Yup, needle size is key... And the gage you create with a yarn/needle combo has lots of affect on the fabric you knit up. For instance, a smaller needle will create a tighter gage (more stitches per inch) and create a denser fabric. So, it will have less drape. Think of drape like the differance between silk and canvas; the silk that, say, night gowns are made of have have lots of drape, and canvas, that a sail is made from, has little drape and is stiffer.
So, a larger needle will create a more open fabric with more drape, and less stitches per inch.
This counts a lot when you are figureing how you want your fabric to work. If you made a pot holder, you would probably want to scale down the needle size you use and have it be smaller than the reccomended size, so you would have a smaller gage, and less drape. This would allow the fabric to be "stiffer" and thicker which would be very helpful in not burning your hand through the fabric. If you were making a light summer top that you would wear a camisol under, you might wanter a larger needle, to create a larger gage with more drape. This would create a lighter, less dense fabric that may allow more to be seen between the stitches (thus the camisol!).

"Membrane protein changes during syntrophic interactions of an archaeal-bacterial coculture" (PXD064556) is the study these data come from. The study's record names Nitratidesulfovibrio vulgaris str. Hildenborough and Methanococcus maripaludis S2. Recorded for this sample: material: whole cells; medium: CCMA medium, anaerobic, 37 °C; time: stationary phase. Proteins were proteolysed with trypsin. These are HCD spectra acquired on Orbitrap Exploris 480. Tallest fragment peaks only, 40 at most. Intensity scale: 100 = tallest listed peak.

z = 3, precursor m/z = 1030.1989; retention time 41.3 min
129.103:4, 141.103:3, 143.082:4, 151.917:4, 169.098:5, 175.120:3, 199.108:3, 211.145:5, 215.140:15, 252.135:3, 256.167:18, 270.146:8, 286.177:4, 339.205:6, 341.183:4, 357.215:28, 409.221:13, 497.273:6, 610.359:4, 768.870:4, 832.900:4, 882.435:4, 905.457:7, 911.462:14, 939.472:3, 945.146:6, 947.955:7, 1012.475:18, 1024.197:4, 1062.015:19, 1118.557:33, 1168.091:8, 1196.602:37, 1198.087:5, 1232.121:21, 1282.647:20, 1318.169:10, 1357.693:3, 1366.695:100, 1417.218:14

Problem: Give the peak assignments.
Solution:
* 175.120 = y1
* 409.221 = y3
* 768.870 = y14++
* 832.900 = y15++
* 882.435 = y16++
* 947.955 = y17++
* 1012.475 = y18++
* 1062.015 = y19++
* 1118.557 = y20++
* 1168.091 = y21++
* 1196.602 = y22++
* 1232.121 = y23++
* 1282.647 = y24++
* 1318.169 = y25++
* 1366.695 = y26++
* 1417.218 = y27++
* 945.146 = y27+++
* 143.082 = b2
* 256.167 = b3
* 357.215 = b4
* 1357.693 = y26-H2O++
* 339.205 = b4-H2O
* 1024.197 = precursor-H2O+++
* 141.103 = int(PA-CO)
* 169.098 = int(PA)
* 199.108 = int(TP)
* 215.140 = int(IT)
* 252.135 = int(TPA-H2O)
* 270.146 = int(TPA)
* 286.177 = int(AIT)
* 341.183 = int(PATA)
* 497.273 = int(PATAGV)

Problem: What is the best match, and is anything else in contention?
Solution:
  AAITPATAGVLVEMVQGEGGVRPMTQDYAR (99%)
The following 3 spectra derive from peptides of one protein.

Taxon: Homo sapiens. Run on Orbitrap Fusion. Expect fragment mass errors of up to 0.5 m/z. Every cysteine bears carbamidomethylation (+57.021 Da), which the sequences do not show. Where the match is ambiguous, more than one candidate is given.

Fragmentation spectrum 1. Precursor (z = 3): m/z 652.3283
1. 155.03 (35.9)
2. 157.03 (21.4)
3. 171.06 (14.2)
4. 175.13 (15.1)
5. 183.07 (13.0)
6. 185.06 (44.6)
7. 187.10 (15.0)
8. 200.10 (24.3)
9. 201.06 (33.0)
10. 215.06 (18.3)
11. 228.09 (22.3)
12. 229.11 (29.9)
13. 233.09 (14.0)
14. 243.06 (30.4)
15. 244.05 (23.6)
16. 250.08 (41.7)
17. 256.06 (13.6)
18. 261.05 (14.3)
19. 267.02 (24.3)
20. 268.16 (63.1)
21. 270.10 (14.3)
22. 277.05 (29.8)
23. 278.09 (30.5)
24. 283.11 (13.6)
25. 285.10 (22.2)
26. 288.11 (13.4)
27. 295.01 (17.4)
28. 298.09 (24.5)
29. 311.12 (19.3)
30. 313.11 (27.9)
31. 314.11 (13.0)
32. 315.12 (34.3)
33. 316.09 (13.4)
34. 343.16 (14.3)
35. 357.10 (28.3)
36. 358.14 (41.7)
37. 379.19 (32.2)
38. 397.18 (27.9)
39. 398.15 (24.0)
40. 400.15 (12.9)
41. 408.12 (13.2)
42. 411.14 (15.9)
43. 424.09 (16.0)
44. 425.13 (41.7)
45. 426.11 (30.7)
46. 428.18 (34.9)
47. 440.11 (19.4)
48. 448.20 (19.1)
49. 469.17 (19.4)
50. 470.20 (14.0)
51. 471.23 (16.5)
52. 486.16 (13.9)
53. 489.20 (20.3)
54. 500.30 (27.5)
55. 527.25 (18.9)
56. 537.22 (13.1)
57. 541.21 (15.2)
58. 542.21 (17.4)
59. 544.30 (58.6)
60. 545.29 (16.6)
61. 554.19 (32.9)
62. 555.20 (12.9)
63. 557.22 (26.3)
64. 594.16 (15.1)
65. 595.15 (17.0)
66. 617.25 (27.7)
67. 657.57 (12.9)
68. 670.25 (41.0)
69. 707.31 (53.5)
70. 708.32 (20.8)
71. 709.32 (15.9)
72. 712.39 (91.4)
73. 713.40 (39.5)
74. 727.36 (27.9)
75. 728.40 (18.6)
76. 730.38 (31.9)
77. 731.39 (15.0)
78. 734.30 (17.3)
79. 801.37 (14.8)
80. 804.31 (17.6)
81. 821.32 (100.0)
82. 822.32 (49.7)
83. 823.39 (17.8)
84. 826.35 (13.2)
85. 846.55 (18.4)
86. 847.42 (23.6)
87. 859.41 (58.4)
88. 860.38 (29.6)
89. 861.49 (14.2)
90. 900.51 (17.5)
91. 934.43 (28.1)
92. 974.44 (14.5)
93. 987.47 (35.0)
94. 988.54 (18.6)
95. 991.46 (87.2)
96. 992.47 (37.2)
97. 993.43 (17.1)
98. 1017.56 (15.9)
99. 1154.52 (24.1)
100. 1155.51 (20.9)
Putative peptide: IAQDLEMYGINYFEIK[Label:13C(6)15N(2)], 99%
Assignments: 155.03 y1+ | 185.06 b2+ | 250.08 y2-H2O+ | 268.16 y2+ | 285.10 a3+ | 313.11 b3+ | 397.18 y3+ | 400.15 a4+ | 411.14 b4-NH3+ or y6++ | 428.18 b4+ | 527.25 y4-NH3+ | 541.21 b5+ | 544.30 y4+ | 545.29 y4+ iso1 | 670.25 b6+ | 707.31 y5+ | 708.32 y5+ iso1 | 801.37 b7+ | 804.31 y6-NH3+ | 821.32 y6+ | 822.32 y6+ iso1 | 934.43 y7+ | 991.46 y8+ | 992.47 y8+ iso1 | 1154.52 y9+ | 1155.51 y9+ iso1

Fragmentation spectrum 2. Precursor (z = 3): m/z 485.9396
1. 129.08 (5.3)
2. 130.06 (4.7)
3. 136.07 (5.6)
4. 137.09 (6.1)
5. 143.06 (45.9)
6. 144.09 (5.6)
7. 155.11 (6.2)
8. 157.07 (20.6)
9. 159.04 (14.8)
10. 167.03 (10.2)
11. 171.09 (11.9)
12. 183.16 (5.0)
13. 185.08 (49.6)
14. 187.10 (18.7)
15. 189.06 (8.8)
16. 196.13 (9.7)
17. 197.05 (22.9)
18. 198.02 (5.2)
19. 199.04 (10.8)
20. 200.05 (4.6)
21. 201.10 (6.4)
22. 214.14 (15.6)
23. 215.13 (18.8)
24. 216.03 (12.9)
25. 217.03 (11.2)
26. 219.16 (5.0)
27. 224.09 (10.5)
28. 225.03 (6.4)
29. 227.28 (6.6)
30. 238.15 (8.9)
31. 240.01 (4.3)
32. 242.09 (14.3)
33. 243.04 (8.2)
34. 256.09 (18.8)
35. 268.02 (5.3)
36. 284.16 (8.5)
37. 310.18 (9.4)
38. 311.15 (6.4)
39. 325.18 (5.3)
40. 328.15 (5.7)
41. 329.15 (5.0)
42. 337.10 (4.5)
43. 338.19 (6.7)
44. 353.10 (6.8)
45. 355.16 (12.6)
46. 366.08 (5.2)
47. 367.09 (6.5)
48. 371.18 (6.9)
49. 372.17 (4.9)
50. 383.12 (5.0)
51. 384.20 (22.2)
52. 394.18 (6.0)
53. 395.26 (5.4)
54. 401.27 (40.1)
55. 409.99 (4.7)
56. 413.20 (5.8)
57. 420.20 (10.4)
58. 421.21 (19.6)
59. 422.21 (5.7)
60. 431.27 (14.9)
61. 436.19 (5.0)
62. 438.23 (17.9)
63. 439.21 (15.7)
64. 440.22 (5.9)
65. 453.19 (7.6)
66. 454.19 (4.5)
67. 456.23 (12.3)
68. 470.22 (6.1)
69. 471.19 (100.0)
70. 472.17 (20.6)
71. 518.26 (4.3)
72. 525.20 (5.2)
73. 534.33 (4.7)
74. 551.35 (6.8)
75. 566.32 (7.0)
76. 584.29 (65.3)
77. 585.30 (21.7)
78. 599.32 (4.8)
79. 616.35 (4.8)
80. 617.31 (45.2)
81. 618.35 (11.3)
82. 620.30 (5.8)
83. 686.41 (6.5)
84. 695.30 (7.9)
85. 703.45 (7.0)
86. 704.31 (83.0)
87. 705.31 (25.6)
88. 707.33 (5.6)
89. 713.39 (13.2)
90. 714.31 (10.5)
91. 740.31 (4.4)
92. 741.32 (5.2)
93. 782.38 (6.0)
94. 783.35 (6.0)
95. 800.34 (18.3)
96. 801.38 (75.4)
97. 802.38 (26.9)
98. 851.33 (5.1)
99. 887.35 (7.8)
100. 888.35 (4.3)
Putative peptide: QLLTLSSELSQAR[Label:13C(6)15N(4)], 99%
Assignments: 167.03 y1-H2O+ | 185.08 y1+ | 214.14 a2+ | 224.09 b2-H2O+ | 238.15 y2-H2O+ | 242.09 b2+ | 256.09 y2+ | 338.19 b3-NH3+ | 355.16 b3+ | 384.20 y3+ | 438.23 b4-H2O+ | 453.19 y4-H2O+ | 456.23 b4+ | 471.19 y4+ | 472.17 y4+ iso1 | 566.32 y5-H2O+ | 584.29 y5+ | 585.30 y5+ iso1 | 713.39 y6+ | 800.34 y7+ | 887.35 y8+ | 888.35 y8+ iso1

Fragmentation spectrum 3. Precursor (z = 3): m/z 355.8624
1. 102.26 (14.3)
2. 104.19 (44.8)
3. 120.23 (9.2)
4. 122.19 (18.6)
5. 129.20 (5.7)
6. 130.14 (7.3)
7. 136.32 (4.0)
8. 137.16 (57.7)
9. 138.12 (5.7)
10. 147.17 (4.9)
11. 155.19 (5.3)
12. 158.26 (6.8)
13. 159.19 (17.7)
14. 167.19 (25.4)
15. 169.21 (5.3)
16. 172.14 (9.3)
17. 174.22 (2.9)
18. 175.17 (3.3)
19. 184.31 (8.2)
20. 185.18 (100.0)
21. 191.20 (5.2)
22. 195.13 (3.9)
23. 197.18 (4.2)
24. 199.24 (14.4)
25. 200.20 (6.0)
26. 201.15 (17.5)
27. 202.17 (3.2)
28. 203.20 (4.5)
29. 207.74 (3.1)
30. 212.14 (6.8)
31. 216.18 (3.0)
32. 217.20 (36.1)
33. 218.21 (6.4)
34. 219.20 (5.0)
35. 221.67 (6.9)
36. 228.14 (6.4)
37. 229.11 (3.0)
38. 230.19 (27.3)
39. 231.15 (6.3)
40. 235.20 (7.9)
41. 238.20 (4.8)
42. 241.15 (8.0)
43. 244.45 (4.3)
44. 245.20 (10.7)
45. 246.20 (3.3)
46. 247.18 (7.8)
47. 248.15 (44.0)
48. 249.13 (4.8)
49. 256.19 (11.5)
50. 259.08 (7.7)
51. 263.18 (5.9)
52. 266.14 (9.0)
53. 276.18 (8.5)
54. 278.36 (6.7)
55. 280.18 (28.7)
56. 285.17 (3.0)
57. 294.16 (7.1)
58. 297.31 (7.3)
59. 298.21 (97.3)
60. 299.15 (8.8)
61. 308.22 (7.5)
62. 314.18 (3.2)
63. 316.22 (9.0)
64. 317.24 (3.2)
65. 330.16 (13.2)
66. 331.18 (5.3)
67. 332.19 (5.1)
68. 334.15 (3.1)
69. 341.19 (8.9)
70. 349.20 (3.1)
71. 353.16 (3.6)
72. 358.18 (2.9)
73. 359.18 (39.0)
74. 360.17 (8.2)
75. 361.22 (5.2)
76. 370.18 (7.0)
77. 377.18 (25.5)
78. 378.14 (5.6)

I knit my socks on size 3 needles, instead of the reccomended size 9 needles, to create a much more dense, durable fabric with little drape so my socks have a tightly knit fabric that doesn't slouch.
However, I knit my tester sweater (didn't use a patern and just wanted to see what I could do intuiting my way through) that was worked in thick yarn in size 15 needles, instead of size 11, so the sweater would be less bulky and have more drape. You can see through the fabric when it's stretched a bit though.